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Monday, 20 October 2008


Congratulations! Well deserved.

When you're good, you're good. ~L And this doesn't even count the people like me who would have ordered if the only our bank accounts could have handled it. Congratulations.

Just to ease Ctein's workload and avoid ambiguity, I included in my message the "Transaction ID:", "Buyer:", and "Your CONFIRMED Address" data from the Paypal receipt email.

I'm not surprised by the success of this offer. As I'm sure is true of others, I've admired Ctein's work for some time but I can't spend $1,100 for a print. This is an opportunity to own, in a small way, Ctein's work.



I add another "Congratulations! Well Deserved". Your work is extraordinary on every level.

I admit to vicarious elation. It looks like people are truly appreciating a handcrafted print. That has to be encouraging to those of us who work with traditional materials.

There are, of course, a great many beautiful digital prints (I own a few myself) but I want to believe that collectors of photography will continue to recognize 'made by hand' as a value in, and of, itself.

Thank you for setting the standards so high.


If yadda asd me, I cudda tole ya. :-)

Congratulations Ctein, it's nice to see people who deserve such success reap it in such large volumes :)
I will cross my fingers you come into another cache of materials you need to do more prints in the future!


I'm with Eolake. Somehow I doubt that anyone other than Mike and Ctein was particularly surprised by this. Never underestimate the combined drawing power of T.O.P. and Ctein!

I don't really know whether to congratulate Ctein or express my condolences. While it is great to see this level of interest in dye transfer prints generally and Ctein's work specifically, I suppose there will always be mixed feelings at watching the supply of dye transfer materials dwindle. And I can't even begin to imagine the daunting (and eventually mind-numbing) task of manually printing the same two images 720 times over 4 months. As Mike would say, "Just thinking about it makes me want to go lie down and take a nap."


As your comment came in, I was *just about* to go take a nap. [g]

We probably did underprice the prints...should have charged double and sold half as many. But you never know how that's going to go, before the fact.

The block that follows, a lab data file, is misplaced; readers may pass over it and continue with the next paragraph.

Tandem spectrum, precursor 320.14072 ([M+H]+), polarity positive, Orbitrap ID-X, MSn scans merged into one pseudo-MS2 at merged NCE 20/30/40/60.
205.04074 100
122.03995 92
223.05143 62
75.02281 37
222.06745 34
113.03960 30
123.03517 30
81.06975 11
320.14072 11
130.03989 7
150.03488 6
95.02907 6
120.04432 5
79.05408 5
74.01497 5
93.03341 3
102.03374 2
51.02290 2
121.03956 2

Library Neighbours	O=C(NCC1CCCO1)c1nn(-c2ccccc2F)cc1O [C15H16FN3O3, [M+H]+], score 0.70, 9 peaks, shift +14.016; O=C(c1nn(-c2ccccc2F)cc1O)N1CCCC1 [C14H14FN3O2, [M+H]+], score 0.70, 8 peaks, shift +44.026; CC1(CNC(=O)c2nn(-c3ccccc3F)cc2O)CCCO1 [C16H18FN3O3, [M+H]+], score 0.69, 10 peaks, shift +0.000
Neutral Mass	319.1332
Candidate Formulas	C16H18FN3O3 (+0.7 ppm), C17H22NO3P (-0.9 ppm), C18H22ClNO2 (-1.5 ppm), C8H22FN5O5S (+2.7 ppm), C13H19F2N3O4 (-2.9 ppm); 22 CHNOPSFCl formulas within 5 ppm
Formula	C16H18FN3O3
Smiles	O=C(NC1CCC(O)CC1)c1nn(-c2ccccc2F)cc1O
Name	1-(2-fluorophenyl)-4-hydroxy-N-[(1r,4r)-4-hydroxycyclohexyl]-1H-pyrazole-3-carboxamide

Mike J.

I don't know what the motivating force behind this offer was. I can't image the goal was to make a lot of money, not at these prices for such labor intensive work and using up irreplaceable materials. That leaves two possibilities (a) you guys did this out of the goodness of your hearts, or (b) you did this as an educational measure to allow people to experience, enjoy and possess an example of an art form they otherwise might never even be able to see. Either way, it seems to me that a low-ish price is a precondition and that the offer was a resounding success. At double the price, I am fairly sure you would have sold less than twice as many. And whatever the labor and economic implications of that would have been, it also would have meant that less than half as many people would have been able to seize this once-in-a-lifetime opportunity and to experience the joy these prints will bring.

That said, the price probably was too low to compensate Ctein for his back pain and boredom. Thus a slightly higher price probably would have been appropriate. I can only hope that Ctein REALLY likes these pictures (though without even having received my prints, I'm pretty sure that "Kahili Wild Ginger" could hold my attention for four months).

Anyhoo, many many thanks to both of you!


Once amazement and congratulations have been expressed, curiosity and practical sense kick in, wondering:

How much printing do you typically do as "normal business"?

Although you seem pretty positive about the outcome of this sale, is this not cutting into supply that could have been used to make larger (and presumably more profitable) prints?

Dear Eolake and Adam,